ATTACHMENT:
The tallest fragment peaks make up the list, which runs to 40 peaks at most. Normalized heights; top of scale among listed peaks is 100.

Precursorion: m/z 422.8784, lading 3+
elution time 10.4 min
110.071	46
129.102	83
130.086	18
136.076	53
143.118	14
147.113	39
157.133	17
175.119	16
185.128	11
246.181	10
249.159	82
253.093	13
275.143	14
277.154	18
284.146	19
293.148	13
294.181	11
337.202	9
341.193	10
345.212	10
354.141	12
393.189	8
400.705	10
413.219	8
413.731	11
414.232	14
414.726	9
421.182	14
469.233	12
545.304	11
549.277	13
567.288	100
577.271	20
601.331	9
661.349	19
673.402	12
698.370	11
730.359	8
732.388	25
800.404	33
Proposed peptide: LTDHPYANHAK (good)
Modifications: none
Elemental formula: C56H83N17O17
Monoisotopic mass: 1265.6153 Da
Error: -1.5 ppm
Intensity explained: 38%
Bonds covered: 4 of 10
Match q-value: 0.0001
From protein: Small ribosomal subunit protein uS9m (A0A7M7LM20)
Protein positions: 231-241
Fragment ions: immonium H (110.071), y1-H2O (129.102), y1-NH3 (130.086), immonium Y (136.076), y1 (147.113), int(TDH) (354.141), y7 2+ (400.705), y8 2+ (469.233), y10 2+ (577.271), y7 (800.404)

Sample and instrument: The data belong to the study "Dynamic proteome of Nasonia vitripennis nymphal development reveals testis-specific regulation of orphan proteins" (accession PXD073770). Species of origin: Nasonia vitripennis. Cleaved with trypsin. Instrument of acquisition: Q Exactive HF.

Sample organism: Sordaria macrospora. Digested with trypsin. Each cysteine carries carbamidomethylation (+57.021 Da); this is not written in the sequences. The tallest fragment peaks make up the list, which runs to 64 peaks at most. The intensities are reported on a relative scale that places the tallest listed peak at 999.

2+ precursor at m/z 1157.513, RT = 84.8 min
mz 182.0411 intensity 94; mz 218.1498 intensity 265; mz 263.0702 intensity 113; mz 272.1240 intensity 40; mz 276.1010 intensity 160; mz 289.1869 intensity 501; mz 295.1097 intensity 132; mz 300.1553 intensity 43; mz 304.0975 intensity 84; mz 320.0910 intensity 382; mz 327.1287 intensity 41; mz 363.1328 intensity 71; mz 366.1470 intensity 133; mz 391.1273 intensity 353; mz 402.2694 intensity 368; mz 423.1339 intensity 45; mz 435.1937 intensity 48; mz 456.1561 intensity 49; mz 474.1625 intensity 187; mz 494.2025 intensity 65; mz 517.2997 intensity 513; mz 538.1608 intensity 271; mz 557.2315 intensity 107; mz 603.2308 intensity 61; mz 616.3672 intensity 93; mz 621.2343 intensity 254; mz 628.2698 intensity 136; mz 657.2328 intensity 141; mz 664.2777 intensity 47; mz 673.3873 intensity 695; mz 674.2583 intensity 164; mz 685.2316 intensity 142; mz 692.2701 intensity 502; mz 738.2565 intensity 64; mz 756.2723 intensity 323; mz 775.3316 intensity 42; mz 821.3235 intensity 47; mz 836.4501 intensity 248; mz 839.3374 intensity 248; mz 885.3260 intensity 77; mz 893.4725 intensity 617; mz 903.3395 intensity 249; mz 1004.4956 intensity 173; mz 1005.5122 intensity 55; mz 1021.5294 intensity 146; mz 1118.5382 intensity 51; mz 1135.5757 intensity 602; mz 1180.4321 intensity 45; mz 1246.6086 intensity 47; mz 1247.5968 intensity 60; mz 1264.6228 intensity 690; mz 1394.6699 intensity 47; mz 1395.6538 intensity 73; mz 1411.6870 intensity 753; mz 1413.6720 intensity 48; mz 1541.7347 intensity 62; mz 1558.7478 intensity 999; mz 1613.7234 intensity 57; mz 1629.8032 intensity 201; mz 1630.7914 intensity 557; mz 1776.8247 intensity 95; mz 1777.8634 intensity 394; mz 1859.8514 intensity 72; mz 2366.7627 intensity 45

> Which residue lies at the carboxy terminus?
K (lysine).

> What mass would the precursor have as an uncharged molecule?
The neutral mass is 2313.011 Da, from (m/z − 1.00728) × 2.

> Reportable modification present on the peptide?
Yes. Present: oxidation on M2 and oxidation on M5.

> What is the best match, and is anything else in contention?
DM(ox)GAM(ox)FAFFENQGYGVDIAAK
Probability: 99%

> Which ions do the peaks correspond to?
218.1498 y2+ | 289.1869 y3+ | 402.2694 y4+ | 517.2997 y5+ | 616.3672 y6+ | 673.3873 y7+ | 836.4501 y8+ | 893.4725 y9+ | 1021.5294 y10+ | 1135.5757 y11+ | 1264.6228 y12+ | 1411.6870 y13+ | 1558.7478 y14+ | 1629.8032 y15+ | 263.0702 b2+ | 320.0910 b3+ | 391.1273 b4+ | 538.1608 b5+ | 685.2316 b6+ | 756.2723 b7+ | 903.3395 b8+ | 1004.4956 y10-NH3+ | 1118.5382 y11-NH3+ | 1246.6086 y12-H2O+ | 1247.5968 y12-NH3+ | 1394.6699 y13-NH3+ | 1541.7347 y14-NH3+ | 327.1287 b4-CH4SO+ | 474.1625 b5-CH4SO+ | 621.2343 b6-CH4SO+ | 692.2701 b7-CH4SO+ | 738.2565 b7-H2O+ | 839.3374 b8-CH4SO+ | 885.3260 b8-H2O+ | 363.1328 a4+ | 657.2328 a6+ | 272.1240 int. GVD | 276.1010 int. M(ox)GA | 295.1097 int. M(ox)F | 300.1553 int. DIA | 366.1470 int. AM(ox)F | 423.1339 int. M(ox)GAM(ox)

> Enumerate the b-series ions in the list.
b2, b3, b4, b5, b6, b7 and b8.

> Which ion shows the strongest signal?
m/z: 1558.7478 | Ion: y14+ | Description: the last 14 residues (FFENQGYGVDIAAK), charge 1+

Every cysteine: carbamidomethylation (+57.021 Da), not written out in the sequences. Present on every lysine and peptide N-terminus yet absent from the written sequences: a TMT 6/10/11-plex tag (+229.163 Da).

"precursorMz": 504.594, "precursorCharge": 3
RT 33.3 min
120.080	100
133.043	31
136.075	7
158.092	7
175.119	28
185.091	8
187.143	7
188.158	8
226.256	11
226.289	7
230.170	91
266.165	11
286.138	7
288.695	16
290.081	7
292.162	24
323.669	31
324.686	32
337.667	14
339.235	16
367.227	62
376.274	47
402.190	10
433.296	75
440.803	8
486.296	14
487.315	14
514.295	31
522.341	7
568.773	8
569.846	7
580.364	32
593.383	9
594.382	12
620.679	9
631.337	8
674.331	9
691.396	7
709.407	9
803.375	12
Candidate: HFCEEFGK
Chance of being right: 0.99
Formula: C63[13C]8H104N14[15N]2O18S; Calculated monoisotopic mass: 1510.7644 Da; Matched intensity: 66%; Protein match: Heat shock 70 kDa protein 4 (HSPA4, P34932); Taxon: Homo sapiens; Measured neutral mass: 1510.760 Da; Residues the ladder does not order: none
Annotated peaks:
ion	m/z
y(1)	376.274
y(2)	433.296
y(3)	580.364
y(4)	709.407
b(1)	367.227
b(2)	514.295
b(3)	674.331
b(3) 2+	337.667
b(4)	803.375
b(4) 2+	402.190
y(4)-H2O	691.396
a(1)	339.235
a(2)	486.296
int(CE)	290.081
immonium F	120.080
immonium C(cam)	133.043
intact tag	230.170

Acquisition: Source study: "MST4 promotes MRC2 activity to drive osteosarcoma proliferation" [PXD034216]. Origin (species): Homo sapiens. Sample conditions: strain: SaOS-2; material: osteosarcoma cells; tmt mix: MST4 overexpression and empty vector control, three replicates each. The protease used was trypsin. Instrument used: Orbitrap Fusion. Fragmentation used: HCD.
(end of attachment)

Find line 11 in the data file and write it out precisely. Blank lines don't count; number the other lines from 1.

175.119	16